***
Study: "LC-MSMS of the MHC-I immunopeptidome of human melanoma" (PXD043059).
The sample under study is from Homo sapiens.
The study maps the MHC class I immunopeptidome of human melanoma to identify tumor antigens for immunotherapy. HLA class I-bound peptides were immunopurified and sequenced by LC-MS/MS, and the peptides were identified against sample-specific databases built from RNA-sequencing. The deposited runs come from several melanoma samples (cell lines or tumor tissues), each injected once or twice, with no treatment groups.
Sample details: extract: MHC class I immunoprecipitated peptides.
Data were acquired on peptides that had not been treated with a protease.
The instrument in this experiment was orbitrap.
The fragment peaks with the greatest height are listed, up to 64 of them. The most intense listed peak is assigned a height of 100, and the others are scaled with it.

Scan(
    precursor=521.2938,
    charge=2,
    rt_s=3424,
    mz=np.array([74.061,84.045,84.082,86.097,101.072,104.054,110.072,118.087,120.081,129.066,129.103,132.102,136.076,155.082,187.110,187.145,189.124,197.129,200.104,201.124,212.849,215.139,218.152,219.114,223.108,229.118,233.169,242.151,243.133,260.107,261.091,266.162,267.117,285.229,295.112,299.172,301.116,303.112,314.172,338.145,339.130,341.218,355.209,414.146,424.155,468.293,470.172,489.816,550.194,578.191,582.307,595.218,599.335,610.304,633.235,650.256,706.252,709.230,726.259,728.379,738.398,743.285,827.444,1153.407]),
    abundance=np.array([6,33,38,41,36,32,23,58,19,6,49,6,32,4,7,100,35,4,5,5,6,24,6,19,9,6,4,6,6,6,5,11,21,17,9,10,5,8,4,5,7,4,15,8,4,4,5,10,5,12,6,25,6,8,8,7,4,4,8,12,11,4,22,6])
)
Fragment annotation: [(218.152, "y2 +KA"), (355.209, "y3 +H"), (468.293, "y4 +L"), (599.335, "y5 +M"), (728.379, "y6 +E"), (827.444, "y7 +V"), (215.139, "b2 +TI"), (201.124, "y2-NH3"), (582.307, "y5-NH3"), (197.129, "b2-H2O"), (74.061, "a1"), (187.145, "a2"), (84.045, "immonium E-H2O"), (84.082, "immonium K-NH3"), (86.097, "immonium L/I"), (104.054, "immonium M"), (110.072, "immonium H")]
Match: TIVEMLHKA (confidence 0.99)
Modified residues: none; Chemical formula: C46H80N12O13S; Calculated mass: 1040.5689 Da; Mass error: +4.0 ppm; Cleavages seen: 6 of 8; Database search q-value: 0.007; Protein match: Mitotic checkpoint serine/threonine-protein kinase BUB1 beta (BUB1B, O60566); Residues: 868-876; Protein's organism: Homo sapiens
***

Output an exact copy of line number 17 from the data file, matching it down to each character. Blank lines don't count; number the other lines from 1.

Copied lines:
Modified residues: none; Chemical formula: C46H80N12O13S; Calculated mass: 1040.5689 Da; Mass error: +4.0 ppm; Cleavages seen: 6 of 8; Database search q-value: 0.007; Protein match: Mitotic checkpoint serine/threonine-protein kinase BUB1 beta (BUB1B, O60566); Residues: 868-876; Protein's organism: Homo sapiens